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Efficiently generating ground states is hard for postselected quantum computation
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Evaluation of Quantum Approximate Optimization Algorithm based on the approximation ratio of single samples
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Spin Summations: A HighPerformance Perspective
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Spectral Planting and the Hardness of Refuting Cuts, Colorability, and Communities in Random Graphs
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An explicit vector algorithm for highgirth MaxCut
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Classical algorithms and quantum limitations for maximum cut on highgirth graphs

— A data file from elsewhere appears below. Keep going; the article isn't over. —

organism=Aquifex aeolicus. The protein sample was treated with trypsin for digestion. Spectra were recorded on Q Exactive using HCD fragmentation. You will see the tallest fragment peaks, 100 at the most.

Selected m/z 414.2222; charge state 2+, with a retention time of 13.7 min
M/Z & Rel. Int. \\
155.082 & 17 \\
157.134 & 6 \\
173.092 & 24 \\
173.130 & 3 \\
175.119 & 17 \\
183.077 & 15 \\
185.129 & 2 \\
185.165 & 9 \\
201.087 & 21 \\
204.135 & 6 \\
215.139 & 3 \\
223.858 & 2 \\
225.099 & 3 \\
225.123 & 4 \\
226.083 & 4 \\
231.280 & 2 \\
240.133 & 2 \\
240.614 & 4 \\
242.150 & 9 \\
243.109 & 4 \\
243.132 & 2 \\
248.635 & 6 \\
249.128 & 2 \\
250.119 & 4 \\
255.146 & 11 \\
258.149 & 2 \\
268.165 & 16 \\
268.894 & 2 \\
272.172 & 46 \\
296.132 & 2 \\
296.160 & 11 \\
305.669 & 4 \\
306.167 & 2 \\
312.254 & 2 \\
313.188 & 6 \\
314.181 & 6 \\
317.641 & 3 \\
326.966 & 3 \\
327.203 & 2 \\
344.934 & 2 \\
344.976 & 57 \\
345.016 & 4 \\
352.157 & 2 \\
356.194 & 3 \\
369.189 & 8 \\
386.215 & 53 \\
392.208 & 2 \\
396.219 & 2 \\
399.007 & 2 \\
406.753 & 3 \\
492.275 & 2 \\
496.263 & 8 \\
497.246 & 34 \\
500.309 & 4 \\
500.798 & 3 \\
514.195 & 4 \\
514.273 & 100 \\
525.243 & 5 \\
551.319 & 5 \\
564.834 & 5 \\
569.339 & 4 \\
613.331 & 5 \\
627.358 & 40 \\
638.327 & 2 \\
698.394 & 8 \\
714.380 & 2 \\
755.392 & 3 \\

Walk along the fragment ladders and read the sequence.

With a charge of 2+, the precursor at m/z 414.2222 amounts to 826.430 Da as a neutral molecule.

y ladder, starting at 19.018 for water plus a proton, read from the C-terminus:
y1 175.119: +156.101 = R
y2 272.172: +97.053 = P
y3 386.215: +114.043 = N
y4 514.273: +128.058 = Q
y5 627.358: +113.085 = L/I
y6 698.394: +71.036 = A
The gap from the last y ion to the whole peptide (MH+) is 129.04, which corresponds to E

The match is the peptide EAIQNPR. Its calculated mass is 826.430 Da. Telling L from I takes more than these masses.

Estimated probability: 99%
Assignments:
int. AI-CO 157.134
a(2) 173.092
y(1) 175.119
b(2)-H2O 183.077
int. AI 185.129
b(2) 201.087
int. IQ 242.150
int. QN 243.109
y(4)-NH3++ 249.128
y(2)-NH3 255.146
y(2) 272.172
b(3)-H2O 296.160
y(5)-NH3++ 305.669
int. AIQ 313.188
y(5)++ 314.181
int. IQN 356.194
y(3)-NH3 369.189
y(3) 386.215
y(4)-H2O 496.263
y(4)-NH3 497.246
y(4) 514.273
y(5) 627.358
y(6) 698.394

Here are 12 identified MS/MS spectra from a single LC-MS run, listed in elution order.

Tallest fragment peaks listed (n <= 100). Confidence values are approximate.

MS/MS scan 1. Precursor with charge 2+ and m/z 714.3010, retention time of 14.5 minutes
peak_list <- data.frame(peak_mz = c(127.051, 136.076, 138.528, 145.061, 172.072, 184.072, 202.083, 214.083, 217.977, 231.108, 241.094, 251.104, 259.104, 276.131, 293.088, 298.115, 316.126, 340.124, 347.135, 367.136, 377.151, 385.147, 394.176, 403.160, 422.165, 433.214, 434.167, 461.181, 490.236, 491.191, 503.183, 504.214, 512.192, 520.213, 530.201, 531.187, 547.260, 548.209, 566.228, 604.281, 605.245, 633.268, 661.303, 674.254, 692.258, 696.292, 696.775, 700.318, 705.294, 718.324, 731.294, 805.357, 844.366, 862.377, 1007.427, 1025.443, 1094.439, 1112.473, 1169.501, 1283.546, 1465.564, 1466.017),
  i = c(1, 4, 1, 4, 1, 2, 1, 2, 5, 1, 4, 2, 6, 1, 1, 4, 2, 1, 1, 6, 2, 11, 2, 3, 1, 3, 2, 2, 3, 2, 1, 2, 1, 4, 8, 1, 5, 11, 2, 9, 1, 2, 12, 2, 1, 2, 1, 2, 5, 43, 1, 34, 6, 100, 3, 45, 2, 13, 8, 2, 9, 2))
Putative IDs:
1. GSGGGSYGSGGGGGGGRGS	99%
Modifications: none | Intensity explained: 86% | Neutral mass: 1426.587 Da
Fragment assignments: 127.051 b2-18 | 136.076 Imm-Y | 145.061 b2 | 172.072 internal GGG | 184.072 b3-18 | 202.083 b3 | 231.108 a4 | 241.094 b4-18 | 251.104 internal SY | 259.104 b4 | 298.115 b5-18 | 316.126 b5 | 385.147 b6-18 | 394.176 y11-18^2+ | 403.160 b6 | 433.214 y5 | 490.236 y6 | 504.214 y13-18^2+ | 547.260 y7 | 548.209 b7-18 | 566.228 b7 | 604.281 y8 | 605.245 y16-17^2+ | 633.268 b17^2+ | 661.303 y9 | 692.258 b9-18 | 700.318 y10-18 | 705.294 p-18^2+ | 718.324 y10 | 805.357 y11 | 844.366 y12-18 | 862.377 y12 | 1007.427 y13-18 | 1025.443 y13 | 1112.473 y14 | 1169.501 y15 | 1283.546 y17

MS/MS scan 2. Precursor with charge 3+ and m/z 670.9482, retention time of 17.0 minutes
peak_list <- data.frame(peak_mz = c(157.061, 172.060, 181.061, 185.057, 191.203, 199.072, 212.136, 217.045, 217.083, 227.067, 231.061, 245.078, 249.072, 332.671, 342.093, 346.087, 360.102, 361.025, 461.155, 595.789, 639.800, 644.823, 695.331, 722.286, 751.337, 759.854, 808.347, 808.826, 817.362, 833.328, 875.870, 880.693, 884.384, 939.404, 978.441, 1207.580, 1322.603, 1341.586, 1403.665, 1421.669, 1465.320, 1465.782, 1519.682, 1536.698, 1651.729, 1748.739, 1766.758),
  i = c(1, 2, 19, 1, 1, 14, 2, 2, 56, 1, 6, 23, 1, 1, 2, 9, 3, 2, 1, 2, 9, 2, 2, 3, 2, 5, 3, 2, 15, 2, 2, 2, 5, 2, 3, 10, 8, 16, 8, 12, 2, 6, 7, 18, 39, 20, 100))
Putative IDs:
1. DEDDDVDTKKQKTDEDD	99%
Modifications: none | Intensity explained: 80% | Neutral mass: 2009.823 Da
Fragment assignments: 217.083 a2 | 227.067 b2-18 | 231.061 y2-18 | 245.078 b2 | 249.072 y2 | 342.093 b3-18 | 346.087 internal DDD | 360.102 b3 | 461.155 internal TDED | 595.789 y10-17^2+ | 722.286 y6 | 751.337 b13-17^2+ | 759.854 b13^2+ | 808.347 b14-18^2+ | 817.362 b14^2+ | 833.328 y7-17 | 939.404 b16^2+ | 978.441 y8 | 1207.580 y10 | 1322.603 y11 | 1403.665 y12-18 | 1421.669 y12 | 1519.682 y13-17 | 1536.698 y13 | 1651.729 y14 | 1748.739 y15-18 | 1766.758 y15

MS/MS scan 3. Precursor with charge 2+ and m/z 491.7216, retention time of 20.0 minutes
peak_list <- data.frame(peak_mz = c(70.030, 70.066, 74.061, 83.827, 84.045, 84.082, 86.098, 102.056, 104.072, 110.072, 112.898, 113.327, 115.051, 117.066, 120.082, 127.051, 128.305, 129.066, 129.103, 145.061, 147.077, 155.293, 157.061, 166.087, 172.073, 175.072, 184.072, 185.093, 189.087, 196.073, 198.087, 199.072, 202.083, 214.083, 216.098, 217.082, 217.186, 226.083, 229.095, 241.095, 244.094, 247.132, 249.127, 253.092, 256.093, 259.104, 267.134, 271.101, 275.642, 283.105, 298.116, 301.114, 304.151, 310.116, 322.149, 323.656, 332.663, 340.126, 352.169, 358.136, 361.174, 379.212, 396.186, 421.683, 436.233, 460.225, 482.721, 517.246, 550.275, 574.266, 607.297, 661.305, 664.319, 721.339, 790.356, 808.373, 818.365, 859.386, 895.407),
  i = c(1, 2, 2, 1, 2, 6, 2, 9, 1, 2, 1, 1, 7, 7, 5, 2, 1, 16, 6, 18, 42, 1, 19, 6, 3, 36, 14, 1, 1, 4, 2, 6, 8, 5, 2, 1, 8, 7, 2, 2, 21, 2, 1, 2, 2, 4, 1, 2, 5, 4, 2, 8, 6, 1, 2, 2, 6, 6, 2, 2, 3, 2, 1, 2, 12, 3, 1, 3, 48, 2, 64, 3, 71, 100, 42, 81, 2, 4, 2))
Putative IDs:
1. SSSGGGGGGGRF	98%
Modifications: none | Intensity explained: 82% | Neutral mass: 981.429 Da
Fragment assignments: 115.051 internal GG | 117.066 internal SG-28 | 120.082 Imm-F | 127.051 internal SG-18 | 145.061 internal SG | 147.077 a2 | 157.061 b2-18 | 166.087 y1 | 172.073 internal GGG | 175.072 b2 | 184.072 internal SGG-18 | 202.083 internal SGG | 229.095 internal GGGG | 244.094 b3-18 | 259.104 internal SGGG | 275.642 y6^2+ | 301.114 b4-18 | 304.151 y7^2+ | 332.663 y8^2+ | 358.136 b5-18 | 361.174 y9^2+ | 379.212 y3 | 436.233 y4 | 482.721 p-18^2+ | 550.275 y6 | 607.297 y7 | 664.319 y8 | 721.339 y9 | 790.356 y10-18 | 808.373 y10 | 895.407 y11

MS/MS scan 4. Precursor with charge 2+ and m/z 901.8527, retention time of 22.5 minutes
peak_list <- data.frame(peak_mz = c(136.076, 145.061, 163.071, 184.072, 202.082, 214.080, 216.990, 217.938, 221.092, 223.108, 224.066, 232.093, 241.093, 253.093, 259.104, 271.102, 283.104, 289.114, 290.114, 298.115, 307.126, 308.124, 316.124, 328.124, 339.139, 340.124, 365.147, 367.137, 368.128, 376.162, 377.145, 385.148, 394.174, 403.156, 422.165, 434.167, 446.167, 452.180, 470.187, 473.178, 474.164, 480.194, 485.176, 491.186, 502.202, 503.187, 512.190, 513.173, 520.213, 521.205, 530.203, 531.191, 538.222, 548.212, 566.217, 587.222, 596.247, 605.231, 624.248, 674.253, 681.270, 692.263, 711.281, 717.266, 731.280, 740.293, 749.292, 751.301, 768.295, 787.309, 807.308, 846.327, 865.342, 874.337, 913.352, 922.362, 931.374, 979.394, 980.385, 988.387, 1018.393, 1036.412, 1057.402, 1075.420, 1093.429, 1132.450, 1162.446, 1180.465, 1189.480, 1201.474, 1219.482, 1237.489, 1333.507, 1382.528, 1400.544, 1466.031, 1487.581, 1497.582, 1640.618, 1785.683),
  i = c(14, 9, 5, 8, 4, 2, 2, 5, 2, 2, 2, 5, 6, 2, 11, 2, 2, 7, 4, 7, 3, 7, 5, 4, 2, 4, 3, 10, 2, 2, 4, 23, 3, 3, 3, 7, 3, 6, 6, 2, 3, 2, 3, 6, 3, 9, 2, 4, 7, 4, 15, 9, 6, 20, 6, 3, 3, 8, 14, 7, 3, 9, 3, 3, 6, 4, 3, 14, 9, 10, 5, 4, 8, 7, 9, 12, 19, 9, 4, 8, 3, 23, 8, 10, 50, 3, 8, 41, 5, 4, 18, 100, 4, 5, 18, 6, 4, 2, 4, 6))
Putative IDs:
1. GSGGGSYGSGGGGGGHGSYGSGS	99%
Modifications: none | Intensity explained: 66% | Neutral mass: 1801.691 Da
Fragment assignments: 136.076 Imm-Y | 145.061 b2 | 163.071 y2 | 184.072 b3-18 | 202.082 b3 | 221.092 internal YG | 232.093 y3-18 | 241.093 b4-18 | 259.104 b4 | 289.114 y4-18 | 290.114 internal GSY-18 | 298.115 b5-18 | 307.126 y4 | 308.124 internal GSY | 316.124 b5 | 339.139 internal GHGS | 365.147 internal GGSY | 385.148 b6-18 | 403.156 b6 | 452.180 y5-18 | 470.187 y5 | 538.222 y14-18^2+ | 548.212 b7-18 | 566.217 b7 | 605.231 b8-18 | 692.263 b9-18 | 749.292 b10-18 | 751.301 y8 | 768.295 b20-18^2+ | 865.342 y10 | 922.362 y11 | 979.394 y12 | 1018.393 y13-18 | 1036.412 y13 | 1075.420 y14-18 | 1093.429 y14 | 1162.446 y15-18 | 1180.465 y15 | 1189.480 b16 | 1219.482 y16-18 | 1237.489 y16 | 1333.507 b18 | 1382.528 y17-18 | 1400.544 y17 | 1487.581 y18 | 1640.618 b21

We study the performance of local quantum algorithms such as the Quantum Approximate Optimization Algorithm (QAOA) for the maximum cut problem, and their relationship to that of classical algorithms. (1) We prove that every (quantum or classical) onelocal algorithm achieves on Dregular graphs of girth > 5 a maximum cut of at most 1/2 + C/√(D) for C=1/√(2)≈ 0.7071. This is the first such result showing that onelocal algorithms achieve a value bounded away from the true optimum for random graphs, which is 1/2 + P_*/√(D) + o(1/√(D)) for P_* ≈ 0.7632. (2) We show that there is a classical klocal algorithm that achieves a value of 1/2 + C/√(D)  O(1/√(k)) for Dregular graphs of girth > 2k+1, where C = 2/π≈ 0.6366. This is an algorithmic version of the existential bound of Lyons and is related to the algorithm of Aizenman, Lebowitz, and Ruelle (ALR) for the SherringtonKirkpatrick model. This bound is better than that achieved by the onelocal and twolocal versions of QAOA on highgirth graphs. (3) Through computational experiments, we give evidence that the ALR algorithm achieves better performance than constantlocality QAOA for random Dregular graphs, as well as other natural instances, including graphs that do have short cycles. Our experimental work suggests that it could be possible to extend beyond our theoretical constraints. This points at the tantalizing possibility that O(1)local quantum maximumcut algorithms might be *pointwise dominated* by polynomialtime classical algorithms, in the sense that there is a classical algorithm outputting cuts of equal or better quality *on every possible instance*. This is in contrast to the evidence that polynomialtime algorithms cannot simulate the probability distributions induced by local quantum algorithms.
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